If your productivity fell off a cliff in 2020, Taylor Swift's "Evermore" may not be the album for you.
While the rest of us were playing virtual quizzes on Zoom, pop's biggest star reinvented her sound and recorded two surprise albums -- the second of which, "Evermore," was released Friday mere hours after it was announced.
It's a follow-up to July's mega-hit, "Folklore," with Swift returning to the wistful melodies and indie-inspired soundscapes that earned her rounds of praise, but injecting a uniquely wintry aesthetic and embarking on a few unexpected lyrical expeditions.
The 15-song effort was praised by several critics and hailed by fans on its release, with plenty noting the seamless continuation of the stripped-back style Swift delved into in "Folklore."
But others wondered whether the album lived up to its predecessor, which Swift described this week as a "sister album" to her newest offering.
"This is a bubble we may not want to pop," Variety concluded on Swift's lengthy burst of creativity during months of isolation. The publication described the singer's 2020 as "an embarrassment of stunning albums-ending-in-'ore' that she's mined out of a locked-down muse."
"Not everything here works, but taken together Folklore and Evermore make a convincing case for Swift's ability to shift shape and for her songs' ability to travel between genres," The Guardian commented in a four-star review. "As lockdown overachievements go, it's pretty impressive."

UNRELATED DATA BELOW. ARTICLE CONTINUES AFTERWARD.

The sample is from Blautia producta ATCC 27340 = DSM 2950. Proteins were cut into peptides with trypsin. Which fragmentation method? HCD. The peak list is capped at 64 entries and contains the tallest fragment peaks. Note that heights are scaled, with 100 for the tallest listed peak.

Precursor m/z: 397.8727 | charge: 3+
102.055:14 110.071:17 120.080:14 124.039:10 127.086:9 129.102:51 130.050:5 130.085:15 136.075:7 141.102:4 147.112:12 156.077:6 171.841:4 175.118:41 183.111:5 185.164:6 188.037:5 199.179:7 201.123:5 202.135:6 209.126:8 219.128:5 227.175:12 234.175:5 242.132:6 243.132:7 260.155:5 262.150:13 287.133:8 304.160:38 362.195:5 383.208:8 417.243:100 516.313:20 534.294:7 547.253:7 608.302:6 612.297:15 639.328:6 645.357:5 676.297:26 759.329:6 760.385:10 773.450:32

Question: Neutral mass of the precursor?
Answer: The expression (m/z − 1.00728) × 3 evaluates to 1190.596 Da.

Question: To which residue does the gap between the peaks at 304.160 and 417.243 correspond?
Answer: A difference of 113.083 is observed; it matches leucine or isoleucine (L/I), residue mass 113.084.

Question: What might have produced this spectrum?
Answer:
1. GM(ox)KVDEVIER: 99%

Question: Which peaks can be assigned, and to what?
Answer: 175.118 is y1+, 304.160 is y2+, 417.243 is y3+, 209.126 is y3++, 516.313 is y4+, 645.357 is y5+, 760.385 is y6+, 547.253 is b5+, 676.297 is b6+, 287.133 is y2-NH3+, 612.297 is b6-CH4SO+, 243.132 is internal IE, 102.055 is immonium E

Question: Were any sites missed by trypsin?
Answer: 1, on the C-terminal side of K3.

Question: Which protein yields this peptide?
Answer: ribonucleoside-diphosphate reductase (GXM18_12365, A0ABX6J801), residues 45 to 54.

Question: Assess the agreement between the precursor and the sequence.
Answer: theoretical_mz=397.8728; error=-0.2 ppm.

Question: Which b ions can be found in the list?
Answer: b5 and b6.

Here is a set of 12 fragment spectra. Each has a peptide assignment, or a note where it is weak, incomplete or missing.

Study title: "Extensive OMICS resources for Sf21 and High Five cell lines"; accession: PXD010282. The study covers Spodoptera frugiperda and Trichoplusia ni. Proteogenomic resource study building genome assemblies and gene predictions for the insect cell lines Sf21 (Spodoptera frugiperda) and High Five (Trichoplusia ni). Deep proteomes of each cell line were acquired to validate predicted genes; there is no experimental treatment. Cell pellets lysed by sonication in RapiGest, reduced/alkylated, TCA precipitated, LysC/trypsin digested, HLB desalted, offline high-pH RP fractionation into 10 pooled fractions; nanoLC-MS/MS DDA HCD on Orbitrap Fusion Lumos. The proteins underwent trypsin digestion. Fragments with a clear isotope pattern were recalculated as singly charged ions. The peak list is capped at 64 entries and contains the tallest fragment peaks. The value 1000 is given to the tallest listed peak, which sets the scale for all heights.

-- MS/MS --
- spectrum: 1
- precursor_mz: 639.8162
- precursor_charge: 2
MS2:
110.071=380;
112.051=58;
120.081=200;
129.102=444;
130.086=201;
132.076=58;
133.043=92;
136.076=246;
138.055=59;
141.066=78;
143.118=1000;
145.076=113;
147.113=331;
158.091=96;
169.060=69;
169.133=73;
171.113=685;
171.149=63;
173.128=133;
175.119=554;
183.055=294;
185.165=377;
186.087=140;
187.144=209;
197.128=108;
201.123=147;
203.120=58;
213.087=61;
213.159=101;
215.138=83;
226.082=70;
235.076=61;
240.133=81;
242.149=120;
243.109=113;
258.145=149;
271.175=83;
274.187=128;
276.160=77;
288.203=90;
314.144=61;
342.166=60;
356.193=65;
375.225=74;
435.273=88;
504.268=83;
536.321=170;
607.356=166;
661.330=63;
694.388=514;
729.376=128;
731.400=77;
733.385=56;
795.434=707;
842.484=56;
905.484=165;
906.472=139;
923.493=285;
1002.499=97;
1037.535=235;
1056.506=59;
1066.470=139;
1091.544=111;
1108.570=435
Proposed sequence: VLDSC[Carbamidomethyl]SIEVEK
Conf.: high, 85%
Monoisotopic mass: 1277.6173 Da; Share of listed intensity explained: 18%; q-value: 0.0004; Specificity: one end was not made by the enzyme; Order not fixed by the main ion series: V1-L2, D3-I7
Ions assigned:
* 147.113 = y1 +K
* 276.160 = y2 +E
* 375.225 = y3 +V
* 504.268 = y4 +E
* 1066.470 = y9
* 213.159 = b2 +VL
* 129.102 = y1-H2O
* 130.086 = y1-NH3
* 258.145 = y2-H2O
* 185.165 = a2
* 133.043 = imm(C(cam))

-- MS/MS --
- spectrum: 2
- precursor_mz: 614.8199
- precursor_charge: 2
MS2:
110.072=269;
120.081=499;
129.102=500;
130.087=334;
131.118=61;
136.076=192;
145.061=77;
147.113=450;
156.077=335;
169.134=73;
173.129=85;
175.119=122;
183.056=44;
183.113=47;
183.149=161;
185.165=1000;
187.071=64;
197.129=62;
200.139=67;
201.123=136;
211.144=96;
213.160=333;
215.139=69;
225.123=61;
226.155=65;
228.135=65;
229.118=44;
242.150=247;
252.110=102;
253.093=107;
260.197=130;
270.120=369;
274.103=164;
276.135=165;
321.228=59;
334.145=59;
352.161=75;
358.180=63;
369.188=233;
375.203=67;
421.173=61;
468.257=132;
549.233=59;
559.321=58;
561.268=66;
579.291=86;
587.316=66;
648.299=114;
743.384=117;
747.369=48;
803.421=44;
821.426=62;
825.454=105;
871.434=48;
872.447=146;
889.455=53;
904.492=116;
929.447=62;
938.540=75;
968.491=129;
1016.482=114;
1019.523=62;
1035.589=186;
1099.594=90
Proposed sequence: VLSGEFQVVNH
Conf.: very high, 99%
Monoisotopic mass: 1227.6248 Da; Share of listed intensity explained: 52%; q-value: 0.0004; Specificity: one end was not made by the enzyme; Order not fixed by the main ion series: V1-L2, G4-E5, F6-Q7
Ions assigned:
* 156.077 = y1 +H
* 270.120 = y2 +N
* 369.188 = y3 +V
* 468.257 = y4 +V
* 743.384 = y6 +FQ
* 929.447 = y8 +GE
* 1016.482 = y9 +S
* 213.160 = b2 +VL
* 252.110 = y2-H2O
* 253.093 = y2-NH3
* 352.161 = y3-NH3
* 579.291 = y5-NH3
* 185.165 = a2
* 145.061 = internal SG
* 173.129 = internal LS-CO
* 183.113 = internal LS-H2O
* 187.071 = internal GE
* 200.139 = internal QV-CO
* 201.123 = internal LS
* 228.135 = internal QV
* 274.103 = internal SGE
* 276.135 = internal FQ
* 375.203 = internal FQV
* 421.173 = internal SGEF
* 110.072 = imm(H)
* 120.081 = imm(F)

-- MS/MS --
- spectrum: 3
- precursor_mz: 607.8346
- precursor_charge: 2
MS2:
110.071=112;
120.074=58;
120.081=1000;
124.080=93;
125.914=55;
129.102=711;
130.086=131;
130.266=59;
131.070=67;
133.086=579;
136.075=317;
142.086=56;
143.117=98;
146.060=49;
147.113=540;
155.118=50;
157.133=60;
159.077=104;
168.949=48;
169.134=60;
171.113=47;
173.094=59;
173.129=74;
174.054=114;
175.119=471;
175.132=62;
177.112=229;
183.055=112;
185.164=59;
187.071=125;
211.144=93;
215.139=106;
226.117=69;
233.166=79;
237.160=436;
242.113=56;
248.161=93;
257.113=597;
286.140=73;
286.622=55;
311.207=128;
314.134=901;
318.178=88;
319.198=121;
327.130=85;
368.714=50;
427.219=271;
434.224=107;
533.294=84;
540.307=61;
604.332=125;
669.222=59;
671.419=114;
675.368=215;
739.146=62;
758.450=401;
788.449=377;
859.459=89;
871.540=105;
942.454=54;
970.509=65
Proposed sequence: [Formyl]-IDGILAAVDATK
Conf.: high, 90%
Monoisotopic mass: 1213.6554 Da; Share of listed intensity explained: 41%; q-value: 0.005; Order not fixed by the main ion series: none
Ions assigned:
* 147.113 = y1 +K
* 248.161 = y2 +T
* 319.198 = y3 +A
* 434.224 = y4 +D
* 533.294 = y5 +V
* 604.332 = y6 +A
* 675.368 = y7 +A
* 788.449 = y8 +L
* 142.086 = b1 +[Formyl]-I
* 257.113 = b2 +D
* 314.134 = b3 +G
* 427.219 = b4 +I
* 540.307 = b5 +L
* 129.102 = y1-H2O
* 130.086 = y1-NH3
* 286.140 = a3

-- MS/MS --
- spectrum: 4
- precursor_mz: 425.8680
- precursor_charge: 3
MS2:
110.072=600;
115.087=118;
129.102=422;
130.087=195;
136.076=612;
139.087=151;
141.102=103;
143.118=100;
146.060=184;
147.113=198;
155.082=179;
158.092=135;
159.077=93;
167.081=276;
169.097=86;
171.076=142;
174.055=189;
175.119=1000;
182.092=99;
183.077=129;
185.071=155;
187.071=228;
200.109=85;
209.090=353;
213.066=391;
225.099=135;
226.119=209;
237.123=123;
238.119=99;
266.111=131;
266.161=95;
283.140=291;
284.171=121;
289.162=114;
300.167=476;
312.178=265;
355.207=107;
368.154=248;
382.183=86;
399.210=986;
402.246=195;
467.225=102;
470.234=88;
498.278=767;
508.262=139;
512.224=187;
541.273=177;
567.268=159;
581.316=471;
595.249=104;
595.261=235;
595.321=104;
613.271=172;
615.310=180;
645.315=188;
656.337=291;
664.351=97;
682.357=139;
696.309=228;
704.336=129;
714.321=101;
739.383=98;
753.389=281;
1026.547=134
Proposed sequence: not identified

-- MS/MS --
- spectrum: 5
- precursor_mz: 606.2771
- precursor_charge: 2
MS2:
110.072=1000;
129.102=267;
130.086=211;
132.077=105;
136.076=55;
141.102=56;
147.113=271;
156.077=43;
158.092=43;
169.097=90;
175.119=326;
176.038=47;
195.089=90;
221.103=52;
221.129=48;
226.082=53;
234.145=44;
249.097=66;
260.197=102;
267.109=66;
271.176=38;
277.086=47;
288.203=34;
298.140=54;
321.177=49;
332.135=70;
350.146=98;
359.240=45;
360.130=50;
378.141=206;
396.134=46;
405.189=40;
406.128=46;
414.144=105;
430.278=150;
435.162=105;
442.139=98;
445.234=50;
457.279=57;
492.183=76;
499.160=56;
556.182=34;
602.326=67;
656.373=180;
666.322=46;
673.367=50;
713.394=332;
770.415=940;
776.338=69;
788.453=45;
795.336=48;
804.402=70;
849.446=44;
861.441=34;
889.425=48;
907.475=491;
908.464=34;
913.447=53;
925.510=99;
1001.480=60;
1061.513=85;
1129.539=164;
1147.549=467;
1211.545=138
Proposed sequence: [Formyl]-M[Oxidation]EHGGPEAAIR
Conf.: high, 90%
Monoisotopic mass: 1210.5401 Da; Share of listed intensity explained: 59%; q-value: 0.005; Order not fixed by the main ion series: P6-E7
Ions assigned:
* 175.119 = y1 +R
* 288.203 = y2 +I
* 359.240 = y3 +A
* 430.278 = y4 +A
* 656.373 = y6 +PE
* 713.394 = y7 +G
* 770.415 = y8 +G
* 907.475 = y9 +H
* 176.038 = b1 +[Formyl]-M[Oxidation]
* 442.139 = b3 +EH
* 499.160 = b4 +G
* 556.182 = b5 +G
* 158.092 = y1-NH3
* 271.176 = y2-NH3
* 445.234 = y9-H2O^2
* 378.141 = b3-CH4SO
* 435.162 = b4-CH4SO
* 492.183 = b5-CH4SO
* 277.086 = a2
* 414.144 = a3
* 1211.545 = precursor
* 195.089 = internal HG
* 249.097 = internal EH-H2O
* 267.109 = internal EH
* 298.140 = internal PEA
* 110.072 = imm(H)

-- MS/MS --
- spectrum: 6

Swift again indulges her penchant for four-minute lyrical biographies, this time paying tribute to her late grandmother on "Marjorie" and a disillusioned wife on "Tolerate it" -- character studies singled out in an effusive five-star review by British magazine NME.
But the singer also returned to two familiar territories she mostly swerved on her previous album, nodding to her country music roots in "Cowboy Like Me" and then, on "Gold Rush" and "Long Story Short," moving cautiously back toward the realm of glittery pop that she conquered during the past decade.
"If 'Folklore' is an introspective, romantic older sister, 'Evermore' is the freewheeling younger sibling," NME concluded. "The new album reaps the rewards the stylistic leap of faith that 'Folklore' represented, pushing the boundaries of that sonic palette further still."
Fans seemed equally satisfied. "Evermore' is 'folklore' in screaming color," superfan Alex Goldschmidt wrote on Twitter, referencing a lyric on Swift's earlier track "Out of the Woods."
Another popular Swift fanpage wrote: "This was one of the most magical and most beautiful journeys I've ever (been) through in an album."
Swift again collaborated with Bon Iver and songwriters Aaron Dessner and Jack Antonoff on the effort, after the team put "Folklore" together earlier this year.
And there were a handful of songwriting credits for "William Bowery" -- the mysterious contributor whom Swift revealed last month is, in fact, her boyfriend, Joe Alwyn.
It remains to be seen whether the slowed-down, reflective sound Swift has unlocked in 2020 is her ballpark now. "I have no idea what will come next," she wrote on her social media channels on Friday after the record dropped.
"I have no idea about a lot of things these days and so I've clung to the one thing that keeps me connected to you all. That thing always has and always will be music. And may it continue, evermore," Swift added.